West Seattle development: Design Review date, and new details, for 4755 Fauntleroy project

By Tracy Record
West Seattle Blog editor

New information today about the big project in the works for 4755 Fauntleroy Way SW, first reported here in July.

The first Southwest Design Review Board meeting about the plan is now set: 6:30 pm Thursday, September 27th, at the Senior Center of West Seattle.

The project site has grown, too. In addition to the former Huling Chevrolet site fronting on Fauntleroy and the current Howden-Kennedy Funeral Home site and used-car-lot site fronting on SW Alaska, the Shell station adjacent to those properties is now part of the plan – that’s a change from our last conversation with John Wunder, who represents the Huling-owned properties and is speaking for the project team. We talked with him again today after the Design Review date was made public.

We also have learned that this will be the biggest project in the new wave of West Seattle development – more than 350 apartments are envisioned on the five residential floors that will be designed over 55,000 to 60,000 feet of retail. No retailers are signed yet, according to Wunder.

And we also know now who’s developing the project: It’s a partnership between two multi-state firms, Weingarten, known as a retail-center developer, and Lennar, known as a homebuilding company. The property planned for the project is all under contract, according to Wunder.

Right now they are in the “conceptual design” phase; no renderings to show yet, though there will be soon, with the first Design Review meeting three and a half weeks away.

On behalf of the major property sellers in the deal, the Huling family, Wunder says of the developers, “They are very, very pleased that they are under contract with Weingarten and Lennar – they’re great to work with, and we think, at the end of the day, the project they put on the site will be a great asset to the community.”

The project team has been talking with community leaders and hopes to hear from the community at the September 27th meeting. (The city webpage for this project, by the way, is here.)

Even if the Design Review process moves at the fastest-possible clip, though, don’t expect to see construction at this site starting any time soon. They’re envisioning that construction would start toward the end of 2013, and would last about 2 years.

ADDED MONDAY 9/10: Another detail has emerged regarding the retail space in the project. Developers say they are in “advanced” negotiations with a grocer for much of the space.

37 Replies to "West Seattle development: Design Review date, and new details, for 4755 Fauntleroy project"

  • sam-c September 7, 2012 (1:43 pm)

    any word on who the architect is? the “design package” won’t be available til the meeting according to the DPD website. (not another Weber Thomspon building is it?)

  • gatewooder September 7, 2012 (2:18 pm)

    This is bad news. The developers in question are noted for building very mediocre projects designed for extracting profit and nothing more. And it will be huge in addition to mediocre, in a highly prominent location.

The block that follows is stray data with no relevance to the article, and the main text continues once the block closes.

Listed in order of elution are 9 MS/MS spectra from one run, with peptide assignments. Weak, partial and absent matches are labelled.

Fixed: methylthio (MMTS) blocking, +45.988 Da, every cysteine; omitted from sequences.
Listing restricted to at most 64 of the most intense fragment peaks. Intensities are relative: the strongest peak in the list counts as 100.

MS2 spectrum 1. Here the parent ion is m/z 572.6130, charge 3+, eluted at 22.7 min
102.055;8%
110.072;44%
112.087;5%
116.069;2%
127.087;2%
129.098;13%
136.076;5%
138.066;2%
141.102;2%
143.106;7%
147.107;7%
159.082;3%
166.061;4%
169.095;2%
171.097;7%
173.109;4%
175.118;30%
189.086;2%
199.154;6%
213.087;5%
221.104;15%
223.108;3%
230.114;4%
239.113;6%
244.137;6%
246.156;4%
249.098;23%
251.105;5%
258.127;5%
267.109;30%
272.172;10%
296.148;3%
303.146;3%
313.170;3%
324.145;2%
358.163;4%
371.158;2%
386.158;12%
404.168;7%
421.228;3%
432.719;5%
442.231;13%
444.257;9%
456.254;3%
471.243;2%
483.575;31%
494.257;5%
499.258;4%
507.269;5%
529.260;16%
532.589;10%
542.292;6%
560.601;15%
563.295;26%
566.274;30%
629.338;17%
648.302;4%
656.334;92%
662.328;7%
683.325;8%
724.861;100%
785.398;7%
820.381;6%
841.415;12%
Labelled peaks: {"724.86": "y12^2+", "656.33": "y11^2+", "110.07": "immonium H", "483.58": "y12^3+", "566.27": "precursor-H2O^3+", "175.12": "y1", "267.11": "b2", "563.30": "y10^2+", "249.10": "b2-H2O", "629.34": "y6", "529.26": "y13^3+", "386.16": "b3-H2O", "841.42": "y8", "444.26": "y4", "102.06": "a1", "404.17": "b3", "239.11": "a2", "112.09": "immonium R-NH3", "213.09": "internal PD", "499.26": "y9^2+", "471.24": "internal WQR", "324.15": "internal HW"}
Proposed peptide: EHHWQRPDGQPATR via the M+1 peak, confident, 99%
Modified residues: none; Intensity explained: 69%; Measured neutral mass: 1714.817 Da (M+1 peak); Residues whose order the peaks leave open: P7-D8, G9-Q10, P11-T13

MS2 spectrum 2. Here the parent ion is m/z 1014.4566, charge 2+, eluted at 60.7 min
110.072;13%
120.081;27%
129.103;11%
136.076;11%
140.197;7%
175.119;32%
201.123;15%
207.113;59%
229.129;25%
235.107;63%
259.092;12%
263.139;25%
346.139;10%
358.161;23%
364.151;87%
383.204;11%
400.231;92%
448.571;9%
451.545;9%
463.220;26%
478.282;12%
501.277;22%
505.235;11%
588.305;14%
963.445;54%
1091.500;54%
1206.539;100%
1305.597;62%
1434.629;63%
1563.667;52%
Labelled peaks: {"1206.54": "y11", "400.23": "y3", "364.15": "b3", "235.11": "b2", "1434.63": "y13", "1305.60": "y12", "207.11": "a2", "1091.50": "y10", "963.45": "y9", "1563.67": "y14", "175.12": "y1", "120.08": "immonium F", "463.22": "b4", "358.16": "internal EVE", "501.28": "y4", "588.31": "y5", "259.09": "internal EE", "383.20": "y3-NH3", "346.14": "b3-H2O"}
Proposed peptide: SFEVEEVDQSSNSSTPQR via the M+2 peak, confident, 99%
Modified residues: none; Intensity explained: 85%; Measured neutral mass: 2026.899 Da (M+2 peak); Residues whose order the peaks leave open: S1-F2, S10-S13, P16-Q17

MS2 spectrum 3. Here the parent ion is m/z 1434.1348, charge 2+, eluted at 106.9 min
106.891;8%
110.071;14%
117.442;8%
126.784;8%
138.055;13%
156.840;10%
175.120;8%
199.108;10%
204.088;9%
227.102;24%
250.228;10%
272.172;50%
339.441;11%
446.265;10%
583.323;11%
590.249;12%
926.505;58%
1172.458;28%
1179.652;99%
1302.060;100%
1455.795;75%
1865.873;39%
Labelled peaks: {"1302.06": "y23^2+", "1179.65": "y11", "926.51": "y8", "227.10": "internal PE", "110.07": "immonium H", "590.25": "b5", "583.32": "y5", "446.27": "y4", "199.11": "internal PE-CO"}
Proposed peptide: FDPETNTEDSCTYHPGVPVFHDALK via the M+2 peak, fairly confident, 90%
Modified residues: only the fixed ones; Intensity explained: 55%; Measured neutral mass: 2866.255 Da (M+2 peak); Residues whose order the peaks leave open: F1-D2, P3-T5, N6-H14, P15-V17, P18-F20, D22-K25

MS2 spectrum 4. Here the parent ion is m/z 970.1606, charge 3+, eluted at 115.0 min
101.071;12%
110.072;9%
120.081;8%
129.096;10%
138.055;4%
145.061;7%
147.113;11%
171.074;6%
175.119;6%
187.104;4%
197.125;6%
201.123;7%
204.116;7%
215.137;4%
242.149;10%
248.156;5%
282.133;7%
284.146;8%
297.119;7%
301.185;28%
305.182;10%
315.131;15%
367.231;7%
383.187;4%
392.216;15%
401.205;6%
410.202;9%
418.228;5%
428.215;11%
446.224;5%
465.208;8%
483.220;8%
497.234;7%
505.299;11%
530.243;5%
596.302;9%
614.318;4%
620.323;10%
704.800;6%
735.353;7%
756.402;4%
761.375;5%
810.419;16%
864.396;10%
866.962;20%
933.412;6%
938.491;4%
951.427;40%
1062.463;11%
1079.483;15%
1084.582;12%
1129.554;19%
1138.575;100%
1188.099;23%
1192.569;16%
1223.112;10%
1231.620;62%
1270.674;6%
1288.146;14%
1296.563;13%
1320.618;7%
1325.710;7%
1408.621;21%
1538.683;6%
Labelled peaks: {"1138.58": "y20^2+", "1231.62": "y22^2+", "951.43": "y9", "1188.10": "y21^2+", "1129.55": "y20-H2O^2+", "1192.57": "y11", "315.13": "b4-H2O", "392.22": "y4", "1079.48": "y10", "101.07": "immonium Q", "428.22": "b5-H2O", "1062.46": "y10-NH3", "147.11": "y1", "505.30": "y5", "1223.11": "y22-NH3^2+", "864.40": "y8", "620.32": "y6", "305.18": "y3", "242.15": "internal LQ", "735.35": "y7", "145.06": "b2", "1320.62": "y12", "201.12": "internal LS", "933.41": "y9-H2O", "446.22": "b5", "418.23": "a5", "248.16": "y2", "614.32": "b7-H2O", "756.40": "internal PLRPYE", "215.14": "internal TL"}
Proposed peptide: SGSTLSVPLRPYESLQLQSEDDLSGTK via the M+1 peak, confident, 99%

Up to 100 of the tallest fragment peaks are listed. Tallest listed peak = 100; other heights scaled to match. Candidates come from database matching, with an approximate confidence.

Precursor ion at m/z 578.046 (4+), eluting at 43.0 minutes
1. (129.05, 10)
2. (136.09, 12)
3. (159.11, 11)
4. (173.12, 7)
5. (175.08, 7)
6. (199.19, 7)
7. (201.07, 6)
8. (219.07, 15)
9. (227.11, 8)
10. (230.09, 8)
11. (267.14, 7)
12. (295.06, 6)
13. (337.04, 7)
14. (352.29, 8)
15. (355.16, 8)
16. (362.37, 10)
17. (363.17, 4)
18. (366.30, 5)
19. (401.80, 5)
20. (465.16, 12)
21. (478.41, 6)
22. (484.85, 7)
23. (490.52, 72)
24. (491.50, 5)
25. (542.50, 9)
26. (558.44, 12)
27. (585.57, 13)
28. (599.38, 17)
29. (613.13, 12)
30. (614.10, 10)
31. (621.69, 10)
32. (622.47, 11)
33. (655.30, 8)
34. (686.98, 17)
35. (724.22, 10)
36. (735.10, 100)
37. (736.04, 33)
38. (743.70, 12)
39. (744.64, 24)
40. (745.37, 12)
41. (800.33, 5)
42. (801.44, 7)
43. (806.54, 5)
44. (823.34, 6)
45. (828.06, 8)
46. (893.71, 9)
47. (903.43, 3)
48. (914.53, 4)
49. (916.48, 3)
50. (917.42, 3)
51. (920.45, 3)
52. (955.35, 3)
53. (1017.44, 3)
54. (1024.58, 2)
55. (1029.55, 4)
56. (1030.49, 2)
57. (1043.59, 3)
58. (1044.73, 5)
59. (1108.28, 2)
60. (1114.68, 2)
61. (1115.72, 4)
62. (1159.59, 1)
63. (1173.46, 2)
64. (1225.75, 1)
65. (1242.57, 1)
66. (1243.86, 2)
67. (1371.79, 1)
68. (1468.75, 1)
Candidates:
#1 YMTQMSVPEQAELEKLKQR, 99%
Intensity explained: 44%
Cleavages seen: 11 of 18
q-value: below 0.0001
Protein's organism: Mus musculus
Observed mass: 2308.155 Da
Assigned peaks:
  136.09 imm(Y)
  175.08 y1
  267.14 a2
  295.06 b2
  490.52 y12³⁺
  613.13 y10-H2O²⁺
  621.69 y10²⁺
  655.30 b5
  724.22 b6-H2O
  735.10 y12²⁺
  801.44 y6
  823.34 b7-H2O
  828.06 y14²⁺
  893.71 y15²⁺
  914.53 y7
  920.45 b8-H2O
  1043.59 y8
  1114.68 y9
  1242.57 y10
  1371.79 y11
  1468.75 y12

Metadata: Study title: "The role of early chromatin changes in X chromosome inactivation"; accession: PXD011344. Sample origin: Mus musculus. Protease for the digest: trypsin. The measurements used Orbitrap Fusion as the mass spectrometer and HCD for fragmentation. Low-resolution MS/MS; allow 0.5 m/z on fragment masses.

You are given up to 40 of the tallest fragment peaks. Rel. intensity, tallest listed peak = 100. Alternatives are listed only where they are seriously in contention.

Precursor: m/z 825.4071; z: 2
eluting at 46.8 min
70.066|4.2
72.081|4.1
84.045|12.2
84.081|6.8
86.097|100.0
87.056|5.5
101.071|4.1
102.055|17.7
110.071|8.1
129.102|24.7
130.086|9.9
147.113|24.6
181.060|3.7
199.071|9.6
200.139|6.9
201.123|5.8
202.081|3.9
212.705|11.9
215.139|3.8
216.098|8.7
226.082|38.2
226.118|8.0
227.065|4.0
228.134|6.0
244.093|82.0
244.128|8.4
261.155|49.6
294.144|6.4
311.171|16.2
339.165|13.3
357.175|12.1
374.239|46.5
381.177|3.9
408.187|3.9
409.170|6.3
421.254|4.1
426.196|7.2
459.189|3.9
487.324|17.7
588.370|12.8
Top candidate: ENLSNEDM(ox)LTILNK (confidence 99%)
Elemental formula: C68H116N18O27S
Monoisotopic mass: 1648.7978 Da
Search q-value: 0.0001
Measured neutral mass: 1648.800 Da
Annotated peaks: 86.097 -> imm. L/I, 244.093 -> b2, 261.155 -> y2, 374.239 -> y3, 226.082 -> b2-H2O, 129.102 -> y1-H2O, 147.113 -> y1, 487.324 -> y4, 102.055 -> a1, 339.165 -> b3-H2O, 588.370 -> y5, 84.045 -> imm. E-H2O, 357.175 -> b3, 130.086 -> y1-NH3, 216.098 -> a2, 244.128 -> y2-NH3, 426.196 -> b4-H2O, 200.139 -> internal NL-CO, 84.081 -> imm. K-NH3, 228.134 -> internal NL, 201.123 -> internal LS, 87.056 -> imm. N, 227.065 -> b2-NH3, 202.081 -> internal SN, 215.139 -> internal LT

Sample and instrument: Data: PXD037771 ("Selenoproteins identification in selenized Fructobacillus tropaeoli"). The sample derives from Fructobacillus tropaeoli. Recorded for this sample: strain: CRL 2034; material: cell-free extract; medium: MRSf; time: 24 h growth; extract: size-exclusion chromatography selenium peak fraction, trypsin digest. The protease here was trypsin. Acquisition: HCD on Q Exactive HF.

.
    Sigh.

  • Mark September 7, 2012 (2:25 pm)

    Surprised we might lose that gas station… the only one in the junction…. I do lament that it used to be affordable and isn’t anymore….

    • WSB September 7, 2012 (3:07 pm)

      Mark – we reported a few days ago that the gas station kitty-corner from it is reopening … as a Shell. Some wondered at the time if that meant this one would be folded into the new project, and now we have the answer. – TR

  • Delridge Believer September 7, 2012 (3:29 pm)

    Sam-c,
    Not a WT project, DPD shows Fuller Sears as the applicant under the contacts section. Take that news how you want.

  • rmp September 7, 2012 (4:08 pm)

    Hope it doesn’t turn into another “HOLE”!

  • Knox September 7, 2012 (5:38 pm)

    Weingarten, a huge company, owns a few different properties outright in the Seattle area. They’ve got the strip mall down on Rainier between 1-90 and Columbia City with the Safeway/Ross Shop For Less (which is very representative of what they have done historically). Last year, they bought the Promenade 23 at Jackson and 23rd Ave S for redevelopment potential. No word yet on their plans for it.

    We’re definitely making a trip over from the Central District to see what they’re coming up with for “in-fill” projects.

  • star55 September 7, 2012 (5:50 pm)

    Please bring a Fred Meyer type business.

  • look out September 7, 2012 (6:05 pm)

    Fuller Sears was the architect for the big box mall project that fell apart a few years ago in Little Saigon. Bill Fuller is part of a group that is suing the city because they couldn’t put a medical center in Magnuson Park.

    Weingarten is a Houston-based REIT, so most likely expect profit before community. They acquired property in the Central Area and it turns out Wal-Mart is something they are considering there…

  • Ray September 7, 2012 (6:15 pm)

    Weingarten is also known for trying to bring Walmart to Promenade 23 on the corners of 23rd and Jackson close to Jackson Park and the CD. Mediocre is their middle name. They love large corporate names and have no respect for small businesses. This is a huge problem for West Seattle. I hope you guys rally the troops and have a voice in this!!!

  • themightyrabbit September 7, 2012 (7:04 pm)

    oh man more density and traffic. progress.

  • Lola P September 7, 2012 (7:09 pm)

    Ummm… weren’t we just discussing the beautification of the entrance into WS? How exactly will *this* help?

  • ghar72 September 7, 2012 (7:16 pm)